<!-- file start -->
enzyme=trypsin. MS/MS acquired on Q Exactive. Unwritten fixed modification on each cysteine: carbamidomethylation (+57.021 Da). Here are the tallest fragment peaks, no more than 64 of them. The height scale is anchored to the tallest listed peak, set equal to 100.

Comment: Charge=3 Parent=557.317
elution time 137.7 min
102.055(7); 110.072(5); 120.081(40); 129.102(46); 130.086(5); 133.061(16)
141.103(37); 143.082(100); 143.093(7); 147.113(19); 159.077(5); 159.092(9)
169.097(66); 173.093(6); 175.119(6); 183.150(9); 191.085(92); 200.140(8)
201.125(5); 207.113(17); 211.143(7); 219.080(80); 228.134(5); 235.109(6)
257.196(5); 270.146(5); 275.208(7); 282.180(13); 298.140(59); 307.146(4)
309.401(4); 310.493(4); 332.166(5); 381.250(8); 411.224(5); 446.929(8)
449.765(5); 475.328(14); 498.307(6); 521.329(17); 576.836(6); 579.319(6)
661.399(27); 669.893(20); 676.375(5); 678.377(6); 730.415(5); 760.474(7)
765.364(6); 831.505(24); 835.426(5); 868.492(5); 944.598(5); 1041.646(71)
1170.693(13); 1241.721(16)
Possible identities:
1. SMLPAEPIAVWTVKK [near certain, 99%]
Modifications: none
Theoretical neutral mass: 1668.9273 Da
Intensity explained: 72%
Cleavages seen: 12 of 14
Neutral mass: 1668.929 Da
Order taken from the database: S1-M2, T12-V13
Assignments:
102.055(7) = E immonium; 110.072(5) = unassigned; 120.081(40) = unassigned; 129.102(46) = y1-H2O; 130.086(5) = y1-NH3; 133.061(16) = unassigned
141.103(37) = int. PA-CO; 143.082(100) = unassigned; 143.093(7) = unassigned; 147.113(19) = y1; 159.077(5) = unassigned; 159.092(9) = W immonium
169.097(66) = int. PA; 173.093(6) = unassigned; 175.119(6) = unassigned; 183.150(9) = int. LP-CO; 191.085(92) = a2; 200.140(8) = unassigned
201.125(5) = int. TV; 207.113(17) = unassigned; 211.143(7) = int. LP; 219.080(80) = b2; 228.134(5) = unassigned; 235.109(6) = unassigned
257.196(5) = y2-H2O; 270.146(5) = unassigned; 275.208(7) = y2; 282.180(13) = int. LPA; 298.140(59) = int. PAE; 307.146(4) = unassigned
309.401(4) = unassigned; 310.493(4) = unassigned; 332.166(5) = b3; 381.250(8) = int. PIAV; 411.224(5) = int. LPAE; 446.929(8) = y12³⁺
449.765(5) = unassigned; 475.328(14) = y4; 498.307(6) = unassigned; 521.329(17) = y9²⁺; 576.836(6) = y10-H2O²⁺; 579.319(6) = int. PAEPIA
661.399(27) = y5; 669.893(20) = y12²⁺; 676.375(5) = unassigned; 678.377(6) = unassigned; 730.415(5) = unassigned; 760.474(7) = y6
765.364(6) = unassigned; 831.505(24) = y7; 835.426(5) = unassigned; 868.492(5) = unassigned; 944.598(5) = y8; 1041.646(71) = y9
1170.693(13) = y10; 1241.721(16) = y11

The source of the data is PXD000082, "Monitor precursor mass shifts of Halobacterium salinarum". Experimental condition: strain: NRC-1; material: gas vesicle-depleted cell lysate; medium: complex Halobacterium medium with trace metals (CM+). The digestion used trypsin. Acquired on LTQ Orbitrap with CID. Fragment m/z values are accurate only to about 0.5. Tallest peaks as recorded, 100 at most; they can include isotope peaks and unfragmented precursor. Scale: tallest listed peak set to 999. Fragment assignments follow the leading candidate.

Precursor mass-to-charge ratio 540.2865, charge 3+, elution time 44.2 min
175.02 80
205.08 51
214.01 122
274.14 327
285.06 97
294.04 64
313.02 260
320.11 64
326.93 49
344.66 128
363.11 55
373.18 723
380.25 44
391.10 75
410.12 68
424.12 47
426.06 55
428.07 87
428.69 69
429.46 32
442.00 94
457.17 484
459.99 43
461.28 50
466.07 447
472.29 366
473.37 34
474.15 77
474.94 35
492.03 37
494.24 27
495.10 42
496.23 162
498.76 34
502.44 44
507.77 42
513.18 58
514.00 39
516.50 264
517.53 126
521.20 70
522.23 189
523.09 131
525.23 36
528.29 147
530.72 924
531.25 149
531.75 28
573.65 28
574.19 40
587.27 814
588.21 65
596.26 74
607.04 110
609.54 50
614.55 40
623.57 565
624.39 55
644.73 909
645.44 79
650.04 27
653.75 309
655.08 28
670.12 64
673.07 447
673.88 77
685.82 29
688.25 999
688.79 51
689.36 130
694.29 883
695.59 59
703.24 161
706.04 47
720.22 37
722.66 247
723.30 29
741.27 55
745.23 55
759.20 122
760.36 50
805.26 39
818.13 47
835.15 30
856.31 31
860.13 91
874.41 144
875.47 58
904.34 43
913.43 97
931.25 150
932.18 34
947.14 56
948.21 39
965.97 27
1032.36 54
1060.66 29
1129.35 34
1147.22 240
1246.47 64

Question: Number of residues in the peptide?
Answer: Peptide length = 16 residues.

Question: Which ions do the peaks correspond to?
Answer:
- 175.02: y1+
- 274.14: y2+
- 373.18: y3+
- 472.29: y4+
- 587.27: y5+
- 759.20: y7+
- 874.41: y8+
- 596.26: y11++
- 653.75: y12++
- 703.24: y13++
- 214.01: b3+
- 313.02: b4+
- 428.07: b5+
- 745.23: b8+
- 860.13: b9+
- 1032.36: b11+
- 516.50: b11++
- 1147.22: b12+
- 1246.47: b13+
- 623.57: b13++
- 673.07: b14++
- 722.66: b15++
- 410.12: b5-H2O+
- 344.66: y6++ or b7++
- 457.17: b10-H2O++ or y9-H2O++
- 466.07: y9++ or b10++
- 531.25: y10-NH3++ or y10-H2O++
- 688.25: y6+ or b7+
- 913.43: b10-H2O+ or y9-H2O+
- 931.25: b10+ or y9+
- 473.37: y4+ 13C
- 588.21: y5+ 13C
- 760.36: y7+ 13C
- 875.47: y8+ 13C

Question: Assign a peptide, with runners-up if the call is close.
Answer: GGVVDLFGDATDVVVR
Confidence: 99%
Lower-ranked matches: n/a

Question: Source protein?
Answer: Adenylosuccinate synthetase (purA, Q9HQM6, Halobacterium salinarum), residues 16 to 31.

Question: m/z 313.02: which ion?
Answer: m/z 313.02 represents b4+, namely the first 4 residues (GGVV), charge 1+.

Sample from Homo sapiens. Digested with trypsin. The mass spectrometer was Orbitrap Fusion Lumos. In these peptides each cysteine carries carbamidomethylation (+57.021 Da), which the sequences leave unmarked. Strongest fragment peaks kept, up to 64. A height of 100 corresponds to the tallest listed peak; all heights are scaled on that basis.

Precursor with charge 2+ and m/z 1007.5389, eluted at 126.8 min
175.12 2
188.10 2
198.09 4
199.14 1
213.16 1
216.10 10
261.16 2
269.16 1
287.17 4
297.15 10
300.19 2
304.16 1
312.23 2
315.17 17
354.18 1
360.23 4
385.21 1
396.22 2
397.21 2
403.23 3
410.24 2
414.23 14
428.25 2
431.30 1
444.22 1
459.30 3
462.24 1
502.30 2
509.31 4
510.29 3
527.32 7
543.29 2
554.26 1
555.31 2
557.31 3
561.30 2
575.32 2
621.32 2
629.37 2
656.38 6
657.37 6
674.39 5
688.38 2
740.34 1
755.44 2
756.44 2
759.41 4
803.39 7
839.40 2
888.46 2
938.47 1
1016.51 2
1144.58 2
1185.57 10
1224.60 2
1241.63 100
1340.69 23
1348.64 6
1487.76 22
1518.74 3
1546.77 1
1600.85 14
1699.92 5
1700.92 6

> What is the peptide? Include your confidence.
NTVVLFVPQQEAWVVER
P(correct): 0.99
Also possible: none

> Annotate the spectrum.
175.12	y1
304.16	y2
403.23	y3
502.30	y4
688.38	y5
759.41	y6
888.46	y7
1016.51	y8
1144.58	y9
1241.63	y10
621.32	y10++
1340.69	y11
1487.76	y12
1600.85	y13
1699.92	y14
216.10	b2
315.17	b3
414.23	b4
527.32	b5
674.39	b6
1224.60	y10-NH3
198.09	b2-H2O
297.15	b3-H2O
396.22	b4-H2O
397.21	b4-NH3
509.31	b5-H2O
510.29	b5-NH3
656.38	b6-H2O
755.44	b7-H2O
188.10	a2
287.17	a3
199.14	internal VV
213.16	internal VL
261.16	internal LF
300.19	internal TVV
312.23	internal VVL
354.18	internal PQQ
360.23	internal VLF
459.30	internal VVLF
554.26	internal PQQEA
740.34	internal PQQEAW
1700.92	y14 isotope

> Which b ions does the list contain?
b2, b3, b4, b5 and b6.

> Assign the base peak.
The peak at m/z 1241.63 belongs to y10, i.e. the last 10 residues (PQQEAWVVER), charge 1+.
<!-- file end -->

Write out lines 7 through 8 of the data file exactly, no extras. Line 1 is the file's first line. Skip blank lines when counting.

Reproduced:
201.125(5); 207.113(17); 211.143(7); 219.080(80); 228.134(5); 235.109(6)
257.196(5); 270.146(5); 275.208(7); 282.180(13); 298.140(59); 307.146(4)